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"After the end of the World War of 1914 there was a deep conviction and almost universal hope that peace would reign in the world. This heart's desire of all the peoples could easily have been gained by steadfastness in righteous convictions, and by reasonable common sense and prudence."But we all know that's not what happened. As Britain's prime minister for most of the Second World War, Winston Churchill--whose career had to that point already encompassed the roles of military historian and civil servant with a proficiency in both that few others could claim--had a unique perspective on the conflict, and as soon as he left office in 1945, he began to set that perspective down on paper. To measure the importance of The Second World War, it is worth remembering that there are no parallel accounts from either of the other Allied leaders, Roosevelt and Stalin. We have in this multivolume work an account that contains both comprehensive sweep and intimate detail. Almost anybody who compiles a list of such works ranks it highly among the nonfiction books of the 20th century.
In the opening volume, The Gathering Storm, Churchill tracks the erosion of the shaky peace brokered at the end of the First World War, followed by the rise to power of Adolf Hitler and the Nazis and their gradual spread from beyond Germany's borders to most of the European continent. Churchill foresaw the coming crisis and made his opinion known quite clearly throughout the latter '30s, and this book concludes on a vindicating note, with his appointment in May 1940 as prime minister, after which he recalls that "I felt as if I were walking with destiny, and that all my past life had been but a preparation for this hour and for this trial."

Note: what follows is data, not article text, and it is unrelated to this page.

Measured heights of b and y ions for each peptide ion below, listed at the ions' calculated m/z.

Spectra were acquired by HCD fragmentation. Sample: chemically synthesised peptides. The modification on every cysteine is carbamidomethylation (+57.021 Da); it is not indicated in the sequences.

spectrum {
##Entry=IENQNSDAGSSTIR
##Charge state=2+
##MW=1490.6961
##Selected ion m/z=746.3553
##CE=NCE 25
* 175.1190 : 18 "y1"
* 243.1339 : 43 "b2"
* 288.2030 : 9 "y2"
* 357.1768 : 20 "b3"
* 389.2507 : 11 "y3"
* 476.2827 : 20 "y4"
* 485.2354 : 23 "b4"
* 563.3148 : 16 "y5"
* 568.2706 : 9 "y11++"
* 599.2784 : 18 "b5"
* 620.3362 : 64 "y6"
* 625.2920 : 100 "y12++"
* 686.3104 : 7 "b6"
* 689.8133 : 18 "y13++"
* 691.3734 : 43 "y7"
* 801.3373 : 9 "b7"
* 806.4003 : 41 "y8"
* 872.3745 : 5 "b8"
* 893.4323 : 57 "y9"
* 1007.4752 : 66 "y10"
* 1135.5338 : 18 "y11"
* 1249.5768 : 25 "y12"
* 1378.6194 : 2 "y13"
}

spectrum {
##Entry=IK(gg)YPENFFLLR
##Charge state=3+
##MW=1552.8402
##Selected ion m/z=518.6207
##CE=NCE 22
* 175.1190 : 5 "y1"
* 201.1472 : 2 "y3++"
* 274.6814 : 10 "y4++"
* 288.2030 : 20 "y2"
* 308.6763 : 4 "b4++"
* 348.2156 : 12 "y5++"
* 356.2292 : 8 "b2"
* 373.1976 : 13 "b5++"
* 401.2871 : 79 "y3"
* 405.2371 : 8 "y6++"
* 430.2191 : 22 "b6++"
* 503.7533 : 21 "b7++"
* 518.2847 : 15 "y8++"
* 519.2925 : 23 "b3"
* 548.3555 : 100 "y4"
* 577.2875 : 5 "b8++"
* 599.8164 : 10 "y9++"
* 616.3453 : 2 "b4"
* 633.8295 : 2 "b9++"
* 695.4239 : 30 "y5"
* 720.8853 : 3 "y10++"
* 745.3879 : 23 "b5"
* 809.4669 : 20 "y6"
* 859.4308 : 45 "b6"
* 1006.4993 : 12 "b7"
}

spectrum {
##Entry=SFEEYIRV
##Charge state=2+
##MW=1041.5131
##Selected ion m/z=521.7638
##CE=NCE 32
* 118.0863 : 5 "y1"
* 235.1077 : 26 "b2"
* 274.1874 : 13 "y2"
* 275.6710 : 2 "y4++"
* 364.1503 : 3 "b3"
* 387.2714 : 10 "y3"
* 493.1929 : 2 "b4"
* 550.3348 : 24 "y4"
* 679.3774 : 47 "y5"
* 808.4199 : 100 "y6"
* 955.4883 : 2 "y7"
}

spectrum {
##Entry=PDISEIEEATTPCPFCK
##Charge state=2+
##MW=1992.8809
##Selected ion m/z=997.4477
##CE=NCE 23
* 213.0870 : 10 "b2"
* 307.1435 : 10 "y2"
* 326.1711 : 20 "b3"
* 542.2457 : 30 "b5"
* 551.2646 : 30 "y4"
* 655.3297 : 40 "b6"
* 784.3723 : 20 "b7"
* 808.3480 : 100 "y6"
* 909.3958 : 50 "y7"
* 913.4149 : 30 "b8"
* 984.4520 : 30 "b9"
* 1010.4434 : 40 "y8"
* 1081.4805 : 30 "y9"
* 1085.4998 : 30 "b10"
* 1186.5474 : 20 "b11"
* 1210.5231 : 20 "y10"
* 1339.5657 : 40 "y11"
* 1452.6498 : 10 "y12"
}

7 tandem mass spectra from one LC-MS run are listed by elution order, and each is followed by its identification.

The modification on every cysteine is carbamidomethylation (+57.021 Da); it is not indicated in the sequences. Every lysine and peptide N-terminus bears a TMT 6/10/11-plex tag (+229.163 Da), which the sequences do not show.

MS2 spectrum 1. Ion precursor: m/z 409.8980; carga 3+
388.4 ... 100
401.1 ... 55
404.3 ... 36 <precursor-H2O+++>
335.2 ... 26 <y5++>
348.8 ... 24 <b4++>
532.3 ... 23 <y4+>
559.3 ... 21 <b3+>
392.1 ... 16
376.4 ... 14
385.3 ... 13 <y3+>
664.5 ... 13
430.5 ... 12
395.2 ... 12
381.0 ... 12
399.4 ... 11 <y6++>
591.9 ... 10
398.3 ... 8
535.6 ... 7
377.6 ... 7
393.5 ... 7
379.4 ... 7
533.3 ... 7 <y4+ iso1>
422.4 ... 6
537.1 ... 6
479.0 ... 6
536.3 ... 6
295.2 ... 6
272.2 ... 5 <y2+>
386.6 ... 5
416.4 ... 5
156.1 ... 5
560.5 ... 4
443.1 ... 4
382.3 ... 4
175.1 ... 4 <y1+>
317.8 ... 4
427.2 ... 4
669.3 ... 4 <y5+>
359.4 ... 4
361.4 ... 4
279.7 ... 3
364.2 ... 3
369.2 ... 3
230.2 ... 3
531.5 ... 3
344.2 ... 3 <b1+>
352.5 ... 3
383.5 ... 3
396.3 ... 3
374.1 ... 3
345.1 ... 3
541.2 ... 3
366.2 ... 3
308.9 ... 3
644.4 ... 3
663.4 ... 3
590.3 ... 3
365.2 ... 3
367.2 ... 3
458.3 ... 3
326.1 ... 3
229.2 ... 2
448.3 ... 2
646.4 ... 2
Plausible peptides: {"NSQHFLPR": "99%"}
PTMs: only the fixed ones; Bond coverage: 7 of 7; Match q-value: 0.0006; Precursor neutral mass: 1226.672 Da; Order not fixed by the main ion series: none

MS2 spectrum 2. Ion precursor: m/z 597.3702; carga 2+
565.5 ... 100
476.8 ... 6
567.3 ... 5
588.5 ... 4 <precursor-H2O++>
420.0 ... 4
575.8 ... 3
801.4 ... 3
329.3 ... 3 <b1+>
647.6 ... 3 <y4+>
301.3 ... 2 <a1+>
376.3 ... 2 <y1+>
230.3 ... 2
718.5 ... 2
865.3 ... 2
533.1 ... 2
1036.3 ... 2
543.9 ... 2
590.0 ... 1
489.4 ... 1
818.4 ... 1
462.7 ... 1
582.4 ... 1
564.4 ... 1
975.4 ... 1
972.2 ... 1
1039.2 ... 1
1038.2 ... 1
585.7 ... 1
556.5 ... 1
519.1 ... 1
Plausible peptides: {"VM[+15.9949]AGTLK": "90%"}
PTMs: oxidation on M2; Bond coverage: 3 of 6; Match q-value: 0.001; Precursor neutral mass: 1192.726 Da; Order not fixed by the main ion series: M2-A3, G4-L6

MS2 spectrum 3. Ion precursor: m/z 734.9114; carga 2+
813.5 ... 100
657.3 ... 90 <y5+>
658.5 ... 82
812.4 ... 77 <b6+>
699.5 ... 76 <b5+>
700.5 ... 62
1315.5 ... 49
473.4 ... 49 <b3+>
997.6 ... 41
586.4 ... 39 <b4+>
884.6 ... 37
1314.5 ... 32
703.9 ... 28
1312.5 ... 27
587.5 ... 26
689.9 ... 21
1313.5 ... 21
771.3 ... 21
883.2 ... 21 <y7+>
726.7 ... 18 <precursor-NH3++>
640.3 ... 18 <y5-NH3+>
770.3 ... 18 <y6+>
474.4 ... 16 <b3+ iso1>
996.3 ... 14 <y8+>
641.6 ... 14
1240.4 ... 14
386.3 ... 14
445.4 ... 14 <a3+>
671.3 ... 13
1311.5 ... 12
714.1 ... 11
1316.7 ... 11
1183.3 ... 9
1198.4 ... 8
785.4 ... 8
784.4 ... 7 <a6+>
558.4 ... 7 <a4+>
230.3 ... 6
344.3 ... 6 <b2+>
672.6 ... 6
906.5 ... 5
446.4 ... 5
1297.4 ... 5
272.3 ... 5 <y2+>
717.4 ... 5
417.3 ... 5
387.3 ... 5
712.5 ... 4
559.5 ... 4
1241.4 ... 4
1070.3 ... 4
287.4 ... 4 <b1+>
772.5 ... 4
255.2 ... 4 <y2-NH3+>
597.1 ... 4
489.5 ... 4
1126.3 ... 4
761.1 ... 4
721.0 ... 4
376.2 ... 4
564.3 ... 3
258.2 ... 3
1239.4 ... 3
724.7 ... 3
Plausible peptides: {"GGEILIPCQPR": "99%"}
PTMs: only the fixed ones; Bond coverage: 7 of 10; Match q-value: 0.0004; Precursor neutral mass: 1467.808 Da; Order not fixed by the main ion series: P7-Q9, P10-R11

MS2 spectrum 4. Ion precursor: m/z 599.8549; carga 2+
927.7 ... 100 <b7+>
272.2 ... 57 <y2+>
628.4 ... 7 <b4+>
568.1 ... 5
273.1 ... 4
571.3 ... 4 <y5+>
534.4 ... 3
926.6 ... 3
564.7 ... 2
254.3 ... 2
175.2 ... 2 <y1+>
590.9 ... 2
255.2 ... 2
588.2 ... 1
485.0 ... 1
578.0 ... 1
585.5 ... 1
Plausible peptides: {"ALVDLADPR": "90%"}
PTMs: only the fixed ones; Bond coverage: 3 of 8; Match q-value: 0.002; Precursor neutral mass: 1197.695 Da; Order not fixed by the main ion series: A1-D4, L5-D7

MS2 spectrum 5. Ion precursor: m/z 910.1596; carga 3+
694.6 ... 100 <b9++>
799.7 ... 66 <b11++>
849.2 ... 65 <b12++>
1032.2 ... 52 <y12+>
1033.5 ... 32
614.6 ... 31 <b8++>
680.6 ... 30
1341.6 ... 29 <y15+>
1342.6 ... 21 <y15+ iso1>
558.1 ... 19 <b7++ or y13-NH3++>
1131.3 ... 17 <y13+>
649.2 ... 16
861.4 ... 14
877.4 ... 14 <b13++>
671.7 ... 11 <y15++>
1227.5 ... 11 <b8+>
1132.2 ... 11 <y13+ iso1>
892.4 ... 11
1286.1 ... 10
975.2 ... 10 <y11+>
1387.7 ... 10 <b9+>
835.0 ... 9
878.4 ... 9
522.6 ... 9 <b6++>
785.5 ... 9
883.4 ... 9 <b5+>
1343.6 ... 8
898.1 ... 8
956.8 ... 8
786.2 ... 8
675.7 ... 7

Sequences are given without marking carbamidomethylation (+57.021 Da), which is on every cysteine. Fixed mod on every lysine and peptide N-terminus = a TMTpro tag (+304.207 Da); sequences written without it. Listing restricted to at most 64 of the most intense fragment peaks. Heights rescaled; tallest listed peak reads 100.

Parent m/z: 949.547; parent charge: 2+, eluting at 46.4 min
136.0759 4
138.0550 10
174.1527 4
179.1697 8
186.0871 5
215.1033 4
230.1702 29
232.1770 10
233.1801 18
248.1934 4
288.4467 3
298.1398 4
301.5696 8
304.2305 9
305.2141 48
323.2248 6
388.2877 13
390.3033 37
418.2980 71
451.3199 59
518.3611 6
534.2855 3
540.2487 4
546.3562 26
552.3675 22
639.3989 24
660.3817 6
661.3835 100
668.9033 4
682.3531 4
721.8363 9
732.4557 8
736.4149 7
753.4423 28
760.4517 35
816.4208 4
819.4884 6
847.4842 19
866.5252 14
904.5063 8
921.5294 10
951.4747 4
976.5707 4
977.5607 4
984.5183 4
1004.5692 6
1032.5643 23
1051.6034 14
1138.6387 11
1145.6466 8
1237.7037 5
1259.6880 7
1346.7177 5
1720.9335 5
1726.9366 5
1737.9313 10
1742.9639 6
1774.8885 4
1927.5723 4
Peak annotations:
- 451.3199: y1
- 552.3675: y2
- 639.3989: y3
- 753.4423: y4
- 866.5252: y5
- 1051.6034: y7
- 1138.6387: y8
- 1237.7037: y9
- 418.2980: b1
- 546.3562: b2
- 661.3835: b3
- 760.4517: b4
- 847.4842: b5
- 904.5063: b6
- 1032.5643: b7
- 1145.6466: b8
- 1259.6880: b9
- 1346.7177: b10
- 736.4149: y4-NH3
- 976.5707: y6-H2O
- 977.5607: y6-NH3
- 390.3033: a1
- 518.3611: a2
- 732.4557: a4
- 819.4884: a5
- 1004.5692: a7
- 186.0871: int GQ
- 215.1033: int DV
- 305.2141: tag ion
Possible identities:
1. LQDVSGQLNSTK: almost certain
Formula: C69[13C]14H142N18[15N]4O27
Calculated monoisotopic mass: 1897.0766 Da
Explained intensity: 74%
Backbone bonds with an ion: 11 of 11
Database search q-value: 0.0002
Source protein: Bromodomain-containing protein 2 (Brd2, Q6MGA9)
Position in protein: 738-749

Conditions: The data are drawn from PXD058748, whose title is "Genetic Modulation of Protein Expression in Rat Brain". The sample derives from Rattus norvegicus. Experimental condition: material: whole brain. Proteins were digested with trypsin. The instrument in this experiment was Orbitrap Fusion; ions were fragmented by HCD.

Their Finest Hour concerns itself with 1940. France falls, and England is left to face the German menace alone. Soon London is under siege from the air--and Churchill has a few stories of his own experiences during the Blitz to share--but they persevere to the end of what Churchill calls "the most splendid, as it was the most deadly, year in our long English and British history." They press on in The Grand Alliance, liberating Ethiopia from the Italians and lending support to Greece. Then, when Hitler reneges on his non-aggression pact with the Soviet Union (the very signing of which had proved Stalin and his commissars "the most completely outwitted bunglers of the Second World War"), the Allied team begins to coalesce. The bombing of Pearl Harbor by the Japanese makes the participation of the United States in the war official, and this is of "the greatest joy" to Churchill: "How long the war would last or in what fashion it would end no man could tell, nor did I at that moment care. Once again in our long island history we should emerge, however mauled or mutilated, safe and victorious."